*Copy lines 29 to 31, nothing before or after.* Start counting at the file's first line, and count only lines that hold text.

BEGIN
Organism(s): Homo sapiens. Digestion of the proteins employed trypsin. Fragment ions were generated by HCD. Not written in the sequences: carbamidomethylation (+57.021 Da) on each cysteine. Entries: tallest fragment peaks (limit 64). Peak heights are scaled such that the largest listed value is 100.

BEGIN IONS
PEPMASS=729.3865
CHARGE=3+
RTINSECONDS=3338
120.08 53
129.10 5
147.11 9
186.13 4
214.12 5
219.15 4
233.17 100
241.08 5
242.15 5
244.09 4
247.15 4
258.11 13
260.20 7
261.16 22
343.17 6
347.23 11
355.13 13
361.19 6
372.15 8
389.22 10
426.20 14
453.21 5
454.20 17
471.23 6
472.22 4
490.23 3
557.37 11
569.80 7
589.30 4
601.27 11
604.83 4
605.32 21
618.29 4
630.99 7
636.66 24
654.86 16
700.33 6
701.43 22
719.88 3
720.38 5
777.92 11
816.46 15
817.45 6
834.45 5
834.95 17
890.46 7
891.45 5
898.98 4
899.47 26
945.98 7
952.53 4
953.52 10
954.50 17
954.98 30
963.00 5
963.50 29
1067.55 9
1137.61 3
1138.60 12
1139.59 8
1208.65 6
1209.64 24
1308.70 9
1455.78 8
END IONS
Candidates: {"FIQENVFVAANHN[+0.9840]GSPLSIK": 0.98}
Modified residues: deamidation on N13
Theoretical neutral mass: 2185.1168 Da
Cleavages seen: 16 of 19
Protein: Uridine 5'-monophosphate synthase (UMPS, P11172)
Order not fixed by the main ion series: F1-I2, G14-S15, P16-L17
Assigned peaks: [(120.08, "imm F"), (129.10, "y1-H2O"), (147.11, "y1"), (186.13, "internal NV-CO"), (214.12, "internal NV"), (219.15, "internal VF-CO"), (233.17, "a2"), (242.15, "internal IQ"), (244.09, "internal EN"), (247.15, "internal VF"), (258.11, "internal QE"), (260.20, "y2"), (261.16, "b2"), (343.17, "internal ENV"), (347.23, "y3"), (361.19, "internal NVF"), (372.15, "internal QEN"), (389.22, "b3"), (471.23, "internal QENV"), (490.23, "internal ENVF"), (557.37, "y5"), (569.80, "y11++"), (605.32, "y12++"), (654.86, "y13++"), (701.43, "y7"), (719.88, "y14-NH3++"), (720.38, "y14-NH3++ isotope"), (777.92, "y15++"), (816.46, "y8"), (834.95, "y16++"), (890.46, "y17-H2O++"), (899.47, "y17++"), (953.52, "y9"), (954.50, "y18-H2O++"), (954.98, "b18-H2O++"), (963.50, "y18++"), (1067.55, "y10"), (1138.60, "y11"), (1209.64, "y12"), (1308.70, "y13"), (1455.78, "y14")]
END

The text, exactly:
471.23 6
472.22 4
490.23 3